Many international students attending the University of New Mexico are familiar with the concept of Thanksgiving learned from American films, television and the Internet. In the United States, Thanksgiving has become more a secular holiday, one that embraces all religions and cultures. But far from home and family, what will some of the 1,500 students from 99 countries currently enrolled at UNM do for Thanksgiving?
Yanzhu Chen and her friend Xi Ba are Chinese students from Beijing, both juniors studying finance. “We have been invited to go to church with people from the International Studies Institute, where we will have our first Thanksgiving dinner,” Chen said. “We are looking very forward to tasting a traditional thanksgiving meal.”
According to China Highlights, celebrating Thanksgiving is catching on in China. Though mainly celebrated by Americans and Canadians who live in China, some local teachers have taken to teaching students about the concept of giving thanks for what one has. Apparently, the Chinese are the only people other than North Americans who celebrate Thanksgiving on the last Thursday in November.
"I am thankful that I have seen the colors of fall in New Mexico. It is interesting, how they reflect the colors of Thanksgiving food: turkey, sweet potatoes, cornbread and cranberry sauce..." Freirer said.
Jessica Amezquita is from Peru, studying English through UNM’s Center for English Language and American Culture (CELAC) program. While studying here, she met and married an American man and now plans to remain in the U.S. “We are going to celebrate Thanksgiving at our house. My mother-in-law is coming from Wisconsin and she’s going to do some cooking. I really look forward to having traditional Thanksgiving food,” she said.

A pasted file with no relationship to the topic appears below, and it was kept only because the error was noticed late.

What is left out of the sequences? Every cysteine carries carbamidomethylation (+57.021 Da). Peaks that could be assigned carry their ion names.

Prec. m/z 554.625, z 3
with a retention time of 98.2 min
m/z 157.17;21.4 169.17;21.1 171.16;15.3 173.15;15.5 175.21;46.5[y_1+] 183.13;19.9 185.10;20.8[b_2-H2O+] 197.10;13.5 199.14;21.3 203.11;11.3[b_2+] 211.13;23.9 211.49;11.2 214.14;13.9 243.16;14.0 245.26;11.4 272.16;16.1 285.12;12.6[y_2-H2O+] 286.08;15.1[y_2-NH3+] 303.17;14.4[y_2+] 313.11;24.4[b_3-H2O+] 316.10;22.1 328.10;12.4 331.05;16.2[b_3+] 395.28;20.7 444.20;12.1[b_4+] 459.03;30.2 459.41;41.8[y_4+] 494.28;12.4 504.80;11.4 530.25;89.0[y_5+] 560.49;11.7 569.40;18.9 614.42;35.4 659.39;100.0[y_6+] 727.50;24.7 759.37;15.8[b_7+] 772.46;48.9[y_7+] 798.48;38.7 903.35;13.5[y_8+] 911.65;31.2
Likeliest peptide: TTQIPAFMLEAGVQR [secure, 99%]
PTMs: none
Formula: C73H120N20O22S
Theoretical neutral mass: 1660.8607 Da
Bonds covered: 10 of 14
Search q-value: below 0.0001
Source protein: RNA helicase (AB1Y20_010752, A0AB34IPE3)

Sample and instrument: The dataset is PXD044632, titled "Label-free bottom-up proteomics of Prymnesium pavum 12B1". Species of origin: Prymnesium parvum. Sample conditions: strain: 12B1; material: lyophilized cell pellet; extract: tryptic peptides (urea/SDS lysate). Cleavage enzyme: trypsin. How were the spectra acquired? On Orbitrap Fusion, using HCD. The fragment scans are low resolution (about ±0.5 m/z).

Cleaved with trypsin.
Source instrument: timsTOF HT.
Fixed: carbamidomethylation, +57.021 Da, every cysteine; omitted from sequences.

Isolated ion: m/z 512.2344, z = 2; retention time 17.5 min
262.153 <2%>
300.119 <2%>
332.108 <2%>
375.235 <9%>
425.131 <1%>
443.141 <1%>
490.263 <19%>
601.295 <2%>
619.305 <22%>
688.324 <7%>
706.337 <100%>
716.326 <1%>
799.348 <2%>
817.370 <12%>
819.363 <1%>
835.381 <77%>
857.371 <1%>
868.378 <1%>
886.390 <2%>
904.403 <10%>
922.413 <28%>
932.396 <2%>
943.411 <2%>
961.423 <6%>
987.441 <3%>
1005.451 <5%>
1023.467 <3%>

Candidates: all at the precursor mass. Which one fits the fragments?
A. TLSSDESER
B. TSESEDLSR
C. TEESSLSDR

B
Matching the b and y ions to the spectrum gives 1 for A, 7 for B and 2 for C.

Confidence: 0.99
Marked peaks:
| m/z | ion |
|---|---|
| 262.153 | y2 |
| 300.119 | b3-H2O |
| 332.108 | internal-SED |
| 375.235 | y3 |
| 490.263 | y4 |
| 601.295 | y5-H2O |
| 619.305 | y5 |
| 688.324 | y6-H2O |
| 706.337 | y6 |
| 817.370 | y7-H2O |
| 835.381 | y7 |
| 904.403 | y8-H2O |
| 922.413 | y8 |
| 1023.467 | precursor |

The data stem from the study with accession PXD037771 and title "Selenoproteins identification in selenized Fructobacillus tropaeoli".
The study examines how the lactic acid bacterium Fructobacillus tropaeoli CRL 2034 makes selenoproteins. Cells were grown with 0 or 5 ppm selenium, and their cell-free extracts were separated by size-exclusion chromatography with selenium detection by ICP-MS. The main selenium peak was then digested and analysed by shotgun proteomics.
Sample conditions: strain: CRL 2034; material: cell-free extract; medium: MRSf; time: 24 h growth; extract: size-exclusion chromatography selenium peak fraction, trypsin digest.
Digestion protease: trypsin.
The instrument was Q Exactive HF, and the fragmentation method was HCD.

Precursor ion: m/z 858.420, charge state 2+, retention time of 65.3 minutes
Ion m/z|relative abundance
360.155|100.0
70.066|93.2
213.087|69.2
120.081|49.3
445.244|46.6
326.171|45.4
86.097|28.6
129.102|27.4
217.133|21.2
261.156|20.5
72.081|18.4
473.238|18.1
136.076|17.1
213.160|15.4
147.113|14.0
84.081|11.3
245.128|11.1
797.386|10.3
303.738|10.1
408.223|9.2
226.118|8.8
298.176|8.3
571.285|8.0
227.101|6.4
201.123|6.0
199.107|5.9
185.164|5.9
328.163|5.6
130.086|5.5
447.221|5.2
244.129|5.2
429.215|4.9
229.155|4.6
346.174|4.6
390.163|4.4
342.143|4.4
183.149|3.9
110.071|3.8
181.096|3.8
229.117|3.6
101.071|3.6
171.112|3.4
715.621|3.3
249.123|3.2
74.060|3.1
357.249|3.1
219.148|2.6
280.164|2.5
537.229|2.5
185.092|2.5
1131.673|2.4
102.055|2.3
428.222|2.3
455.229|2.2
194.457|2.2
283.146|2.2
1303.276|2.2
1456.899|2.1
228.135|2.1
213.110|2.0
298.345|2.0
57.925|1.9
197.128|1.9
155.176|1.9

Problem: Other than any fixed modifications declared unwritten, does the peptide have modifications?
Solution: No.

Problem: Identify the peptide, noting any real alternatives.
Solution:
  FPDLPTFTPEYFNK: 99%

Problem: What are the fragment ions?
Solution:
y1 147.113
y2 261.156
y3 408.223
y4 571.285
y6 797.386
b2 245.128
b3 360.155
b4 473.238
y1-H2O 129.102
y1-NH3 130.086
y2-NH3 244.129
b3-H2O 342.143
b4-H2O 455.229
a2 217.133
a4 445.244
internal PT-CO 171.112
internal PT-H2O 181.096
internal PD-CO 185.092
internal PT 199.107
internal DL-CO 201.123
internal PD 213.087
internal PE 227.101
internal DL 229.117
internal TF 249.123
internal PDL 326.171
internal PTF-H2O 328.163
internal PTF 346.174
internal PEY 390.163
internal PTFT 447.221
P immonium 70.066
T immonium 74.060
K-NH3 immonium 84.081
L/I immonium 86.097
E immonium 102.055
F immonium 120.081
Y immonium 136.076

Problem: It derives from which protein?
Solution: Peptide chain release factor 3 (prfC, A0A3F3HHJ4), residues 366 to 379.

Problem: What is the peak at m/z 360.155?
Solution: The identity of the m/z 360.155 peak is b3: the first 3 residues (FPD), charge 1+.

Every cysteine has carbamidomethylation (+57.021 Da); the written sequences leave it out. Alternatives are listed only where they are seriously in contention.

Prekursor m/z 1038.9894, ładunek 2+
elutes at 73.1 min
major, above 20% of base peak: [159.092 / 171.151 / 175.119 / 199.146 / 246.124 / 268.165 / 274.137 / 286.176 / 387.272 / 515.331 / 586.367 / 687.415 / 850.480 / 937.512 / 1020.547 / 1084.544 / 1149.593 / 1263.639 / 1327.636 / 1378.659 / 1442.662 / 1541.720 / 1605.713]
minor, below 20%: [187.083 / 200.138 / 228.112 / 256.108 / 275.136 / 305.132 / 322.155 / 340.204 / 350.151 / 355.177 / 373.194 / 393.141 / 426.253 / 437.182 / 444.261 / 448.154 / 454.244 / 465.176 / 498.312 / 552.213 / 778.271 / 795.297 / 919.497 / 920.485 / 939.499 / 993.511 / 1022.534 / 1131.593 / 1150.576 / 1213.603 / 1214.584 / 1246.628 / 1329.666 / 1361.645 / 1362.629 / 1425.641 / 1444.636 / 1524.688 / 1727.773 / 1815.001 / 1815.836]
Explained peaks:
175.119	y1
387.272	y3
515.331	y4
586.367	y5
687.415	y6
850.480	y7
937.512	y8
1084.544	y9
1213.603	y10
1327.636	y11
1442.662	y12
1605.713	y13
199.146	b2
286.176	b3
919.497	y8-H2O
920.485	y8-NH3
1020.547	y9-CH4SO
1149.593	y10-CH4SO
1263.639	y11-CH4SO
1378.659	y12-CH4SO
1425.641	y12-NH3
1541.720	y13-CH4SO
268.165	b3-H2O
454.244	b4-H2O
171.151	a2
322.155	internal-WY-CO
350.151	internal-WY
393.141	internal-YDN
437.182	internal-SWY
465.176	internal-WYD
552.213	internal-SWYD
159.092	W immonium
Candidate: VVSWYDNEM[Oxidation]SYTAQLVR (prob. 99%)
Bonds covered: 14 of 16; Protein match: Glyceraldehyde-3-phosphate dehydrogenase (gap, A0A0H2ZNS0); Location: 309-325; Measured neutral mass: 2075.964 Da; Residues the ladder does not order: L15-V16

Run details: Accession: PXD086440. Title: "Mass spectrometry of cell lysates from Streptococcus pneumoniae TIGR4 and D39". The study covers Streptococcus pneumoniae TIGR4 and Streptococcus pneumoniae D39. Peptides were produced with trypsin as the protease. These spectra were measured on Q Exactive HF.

Brothers Hirbod and Farbod Norouzianpour are from Iran, both graduate students in the School of Architecture and Planning. When they arrived a year ago, the UNM Global Education Office placed them with a host family for whom they said they have cultivated a lifelong bond. “Even though we live on our own now,” Farbod said, “we stay in touch with them. They invited us for Thanksgiving Day, and we look forward to eating a traditional home cooked meal with our second family.”
Americans think of Thanksgiving as a uniquely homegrown tradition. But other nations around the world celebrate a similar type of holiday. Iran, for instance has a Thanksgiving holiday called Mehreganis. The word "Mehr" in the Persian language means kindness, and represents knowledge, love, light and friendship. Mehreganis is one of the most ancient Iranian festivals, dating back at least as far as the earliest Aryans (Iranians). Considered one of the most important days of the year, it is a day to express love and gratitude to individuals that are meaningful in one’s life.
Ursula Freire was born in Hungary but lives in Ecuador. They have nothing comparable to Thanksgiving in either country. Freire, currently at UNM doing her doctoral work in architecture and geography, said that she likes the idea of taking one day to say thank you for what you have and what you have been given.
Freire has been invited to Thanksgiving dinner by a UNM staff member for which is thankful. “I will have the chance to share this holiday with Americans, and I hear Hungarians will be there, too,” she said. “I am also thankful that I have seen the colors of fall in New Mexico. It is interesting, how they reflect the colors of Thanksgiving food: turkey, sweet potatoes, cornbread and cranberry sauce. Ecuador is at the equator. We don’t experience autumn in this way.”
The presence of international students at UNM enriches the learning experience of all students. Significant and meaningful interactions, on and off campus, is central to the notion of how diversity affects and enhances not only learning, but opens the mind to how dull the world would be if we were all the same.